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Title: Identification of Novel Biomarkers and Pathways for Coronary Artery Calcification in Nondiabetic Patients on Hemodialysis Using Metabolomic Profiling
Background A better understanding of the pathophysiology involving coronary artery calcification (CAC) in patients on hemodialysis (HD) will help to develop new therapies. We sought to identify the differences in metabolomics profiles between patients on HD with and without CAC. Methods In this case-control study, nested within a cohort of 568 incident patients on HD, the cases were patients without diabetes with a CAC score >100 ( n =51), and controls were patients without diabetes with a CAC score of zero ( n =48). We measured 452 serum metabolites in each participant. Metabolites and pathway scores were compared using Mann–Whitney U tests, partial least squares–discriminant analyses, and pathway enrichment analyses. Results Compared with controls, cases were older (64±13 versus 42±12 years) and were less likely to be Black (51% versus 94%). We identified three metabolites in bile-acid synthesis (chenodeoxycholic, deoxycholic, and glycolithocholic acids) and one pathway (arginine/proline metabolism). After adjusting for demographics, higher levels of chenodeoxycholic, deoxycholic, and glycolithocholic acids were associated with higher odds of having CAC; comparing the third with the first tertile of each bile acid, the OR was 6.34 (95% CI, 1.12 to 36.06), 6.73 (95% CI, 1.20 to 37.82), and 8.53 (95% CI, 1.50 to more » 48.49), respectively. These associations were no longer significant after further adjustment for coronary artery disease and medication use. Per 1 unit higher in the first principal component score, arginine/proline metabolism was associated with CAC after adjusting for demographics (OR, 1.83; 95% CI, 1.06 to 3.15), and the association remained significant with additional adjustments for statin use (OR, 1.84; 95% CI, 1.04 to 3.27). Conclusions Among patients on HD without diabetes mellitus, chenodeoxycholic, deoxycholic, and glycolithocholic acids may be potential biomarkers for CAC, and arginine/proline metabolism is a plausible mechanism to study for CAC. These findings need to be confirmed in future studies. « less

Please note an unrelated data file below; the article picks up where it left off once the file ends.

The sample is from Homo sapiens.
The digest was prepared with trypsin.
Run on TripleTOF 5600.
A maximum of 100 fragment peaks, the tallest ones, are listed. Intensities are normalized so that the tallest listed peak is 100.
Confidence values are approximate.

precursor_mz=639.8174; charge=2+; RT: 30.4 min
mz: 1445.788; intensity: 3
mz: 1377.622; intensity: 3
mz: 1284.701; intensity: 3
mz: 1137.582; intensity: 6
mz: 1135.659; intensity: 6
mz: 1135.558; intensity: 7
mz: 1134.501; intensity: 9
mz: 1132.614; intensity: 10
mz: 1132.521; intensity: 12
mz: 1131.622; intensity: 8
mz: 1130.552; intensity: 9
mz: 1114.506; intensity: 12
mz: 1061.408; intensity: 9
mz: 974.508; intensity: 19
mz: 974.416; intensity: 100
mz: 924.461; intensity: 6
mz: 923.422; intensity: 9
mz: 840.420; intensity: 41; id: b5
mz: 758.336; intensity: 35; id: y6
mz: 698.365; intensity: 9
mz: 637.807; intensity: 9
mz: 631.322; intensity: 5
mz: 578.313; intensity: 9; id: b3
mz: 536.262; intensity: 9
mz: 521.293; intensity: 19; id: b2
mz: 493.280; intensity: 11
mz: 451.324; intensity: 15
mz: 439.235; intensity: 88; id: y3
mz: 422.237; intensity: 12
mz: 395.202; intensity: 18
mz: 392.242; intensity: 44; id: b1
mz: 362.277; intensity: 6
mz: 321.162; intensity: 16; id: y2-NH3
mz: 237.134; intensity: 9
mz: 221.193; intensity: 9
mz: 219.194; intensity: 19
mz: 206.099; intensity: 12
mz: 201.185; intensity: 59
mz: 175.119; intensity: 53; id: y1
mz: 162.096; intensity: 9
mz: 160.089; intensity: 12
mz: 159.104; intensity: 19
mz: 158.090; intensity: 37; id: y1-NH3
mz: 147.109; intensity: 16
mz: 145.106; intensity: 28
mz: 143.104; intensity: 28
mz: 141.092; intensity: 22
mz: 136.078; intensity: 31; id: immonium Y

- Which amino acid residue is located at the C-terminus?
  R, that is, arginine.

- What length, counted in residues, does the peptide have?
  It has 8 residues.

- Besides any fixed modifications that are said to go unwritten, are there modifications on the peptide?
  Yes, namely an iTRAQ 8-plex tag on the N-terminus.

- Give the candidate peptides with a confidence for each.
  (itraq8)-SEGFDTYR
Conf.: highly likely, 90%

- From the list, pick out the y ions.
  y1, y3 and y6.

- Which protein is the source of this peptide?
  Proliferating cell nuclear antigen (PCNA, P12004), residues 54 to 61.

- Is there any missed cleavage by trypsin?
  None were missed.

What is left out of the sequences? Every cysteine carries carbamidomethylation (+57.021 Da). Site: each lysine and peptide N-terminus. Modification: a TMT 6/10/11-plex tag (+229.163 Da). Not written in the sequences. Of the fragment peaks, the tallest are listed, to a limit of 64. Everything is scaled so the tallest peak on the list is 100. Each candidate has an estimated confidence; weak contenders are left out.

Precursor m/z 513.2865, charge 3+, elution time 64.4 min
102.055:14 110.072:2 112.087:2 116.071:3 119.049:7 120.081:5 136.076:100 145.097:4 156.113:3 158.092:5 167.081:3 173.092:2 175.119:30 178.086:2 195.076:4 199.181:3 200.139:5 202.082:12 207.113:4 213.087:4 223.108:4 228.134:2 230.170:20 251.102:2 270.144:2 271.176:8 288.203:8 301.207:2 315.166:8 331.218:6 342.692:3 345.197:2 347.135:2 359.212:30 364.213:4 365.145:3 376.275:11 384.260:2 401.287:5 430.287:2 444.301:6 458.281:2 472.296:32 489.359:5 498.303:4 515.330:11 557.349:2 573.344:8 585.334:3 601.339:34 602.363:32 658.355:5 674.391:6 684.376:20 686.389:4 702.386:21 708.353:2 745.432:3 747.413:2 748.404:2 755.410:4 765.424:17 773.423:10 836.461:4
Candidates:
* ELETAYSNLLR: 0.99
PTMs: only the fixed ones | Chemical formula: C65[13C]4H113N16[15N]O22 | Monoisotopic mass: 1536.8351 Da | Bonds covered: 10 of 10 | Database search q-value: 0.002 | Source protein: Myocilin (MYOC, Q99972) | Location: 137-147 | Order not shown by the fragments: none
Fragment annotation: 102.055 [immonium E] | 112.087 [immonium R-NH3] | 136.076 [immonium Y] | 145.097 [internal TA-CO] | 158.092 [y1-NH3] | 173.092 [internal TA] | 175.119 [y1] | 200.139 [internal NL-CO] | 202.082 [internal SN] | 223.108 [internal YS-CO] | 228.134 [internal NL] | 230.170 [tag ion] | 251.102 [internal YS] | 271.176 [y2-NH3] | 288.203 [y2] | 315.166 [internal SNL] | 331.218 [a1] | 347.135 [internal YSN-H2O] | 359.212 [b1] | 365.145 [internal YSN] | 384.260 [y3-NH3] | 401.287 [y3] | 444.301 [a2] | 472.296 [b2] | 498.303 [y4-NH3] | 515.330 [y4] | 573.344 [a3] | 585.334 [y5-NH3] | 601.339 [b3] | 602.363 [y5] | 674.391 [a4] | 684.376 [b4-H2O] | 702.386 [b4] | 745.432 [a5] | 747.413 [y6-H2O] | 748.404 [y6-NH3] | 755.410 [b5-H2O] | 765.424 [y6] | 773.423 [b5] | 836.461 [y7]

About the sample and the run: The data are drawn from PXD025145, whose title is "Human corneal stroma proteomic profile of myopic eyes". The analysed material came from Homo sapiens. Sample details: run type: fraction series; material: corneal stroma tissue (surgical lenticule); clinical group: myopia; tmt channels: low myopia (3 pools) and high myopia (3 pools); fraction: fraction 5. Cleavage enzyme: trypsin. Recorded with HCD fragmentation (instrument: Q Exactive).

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279 to 289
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National Science Foundation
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